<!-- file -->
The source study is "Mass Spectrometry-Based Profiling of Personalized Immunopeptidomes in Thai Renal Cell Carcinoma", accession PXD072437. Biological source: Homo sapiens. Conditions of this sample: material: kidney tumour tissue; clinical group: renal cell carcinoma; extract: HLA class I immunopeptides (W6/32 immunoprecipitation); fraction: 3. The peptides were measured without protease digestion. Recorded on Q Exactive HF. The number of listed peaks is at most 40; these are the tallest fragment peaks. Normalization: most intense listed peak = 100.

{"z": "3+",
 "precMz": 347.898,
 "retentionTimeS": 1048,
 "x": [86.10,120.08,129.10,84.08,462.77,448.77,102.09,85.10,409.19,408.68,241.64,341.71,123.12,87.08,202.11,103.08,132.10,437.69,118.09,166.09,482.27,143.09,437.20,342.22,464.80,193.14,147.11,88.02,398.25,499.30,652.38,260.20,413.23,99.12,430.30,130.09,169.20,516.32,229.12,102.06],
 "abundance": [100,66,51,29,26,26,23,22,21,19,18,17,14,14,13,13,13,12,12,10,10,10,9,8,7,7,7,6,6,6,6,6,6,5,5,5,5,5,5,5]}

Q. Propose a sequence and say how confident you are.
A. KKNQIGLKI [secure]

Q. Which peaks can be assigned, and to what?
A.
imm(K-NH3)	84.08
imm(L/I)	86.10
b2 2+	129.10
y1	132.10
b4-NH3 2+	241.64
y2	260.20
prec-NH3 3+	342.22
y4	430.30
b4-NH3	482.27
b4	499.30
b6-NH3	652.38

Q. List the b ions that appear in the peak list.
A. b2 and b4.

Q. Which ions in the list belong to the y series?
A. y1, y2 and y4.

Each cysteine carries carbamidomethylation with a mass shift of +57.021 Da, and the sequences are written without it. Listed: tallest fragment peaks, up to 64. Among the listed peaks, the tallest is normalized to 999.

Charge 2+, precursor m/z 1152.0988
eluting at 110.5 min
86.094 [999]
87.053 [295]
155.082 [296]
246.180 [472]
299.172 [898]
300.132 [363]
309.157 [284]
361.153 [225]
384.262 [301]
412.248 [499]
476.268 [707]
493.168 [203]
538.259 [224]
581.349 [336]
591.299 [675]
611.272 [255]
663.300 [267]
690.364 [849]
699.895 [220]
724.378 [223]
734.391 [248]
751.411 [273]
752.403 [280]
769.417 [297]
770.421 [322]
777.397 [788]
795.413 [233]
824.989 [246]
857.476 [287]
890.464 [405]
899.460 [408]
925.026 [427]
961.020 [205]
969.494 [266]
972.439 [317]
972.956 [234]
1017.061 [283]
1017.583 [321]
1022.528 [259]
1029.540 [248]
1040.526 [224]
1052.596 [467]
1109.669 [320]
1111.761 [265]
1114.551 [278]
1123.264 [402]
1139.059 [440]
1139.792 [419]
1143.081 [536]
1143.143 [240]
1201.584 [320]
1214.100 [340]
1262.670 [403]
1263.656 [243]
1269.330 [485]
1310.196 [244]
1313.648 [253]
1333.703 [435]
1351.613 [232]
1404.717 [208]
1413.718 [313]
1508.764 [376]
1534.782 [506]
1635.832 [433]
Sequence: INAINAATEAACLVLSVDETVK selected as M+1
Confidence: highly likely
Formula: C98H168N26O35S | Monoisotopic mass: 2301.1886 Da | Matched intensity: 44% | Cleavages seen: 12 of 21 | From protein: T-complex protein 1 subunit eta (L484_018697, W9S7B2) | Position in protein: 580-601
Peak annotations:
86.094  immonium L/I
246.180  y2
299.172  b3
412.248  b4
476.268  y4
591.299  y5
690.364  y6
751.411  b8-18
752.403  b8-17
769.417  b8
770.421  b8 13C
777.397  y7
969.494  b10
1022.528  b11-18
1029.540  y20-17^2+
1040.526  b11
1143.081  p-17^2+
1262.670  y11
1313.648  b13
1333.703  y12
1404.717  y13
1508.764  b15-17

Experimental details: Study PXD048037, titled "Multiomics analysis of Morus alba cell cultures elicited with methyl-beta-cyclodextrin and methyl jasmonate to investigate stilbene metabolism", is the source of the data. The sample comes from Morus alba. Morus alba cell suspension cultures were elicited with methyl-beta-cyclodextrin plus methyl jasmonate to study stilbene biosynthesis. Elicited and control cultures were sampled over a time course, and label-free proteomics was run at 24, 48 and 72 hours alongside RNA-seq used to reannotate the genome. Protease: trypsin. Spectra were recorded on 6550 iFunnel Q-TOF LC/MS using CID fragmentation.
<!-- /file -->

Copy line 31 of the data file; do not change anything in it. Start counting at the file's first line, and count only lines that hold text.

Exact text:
155.082 [296]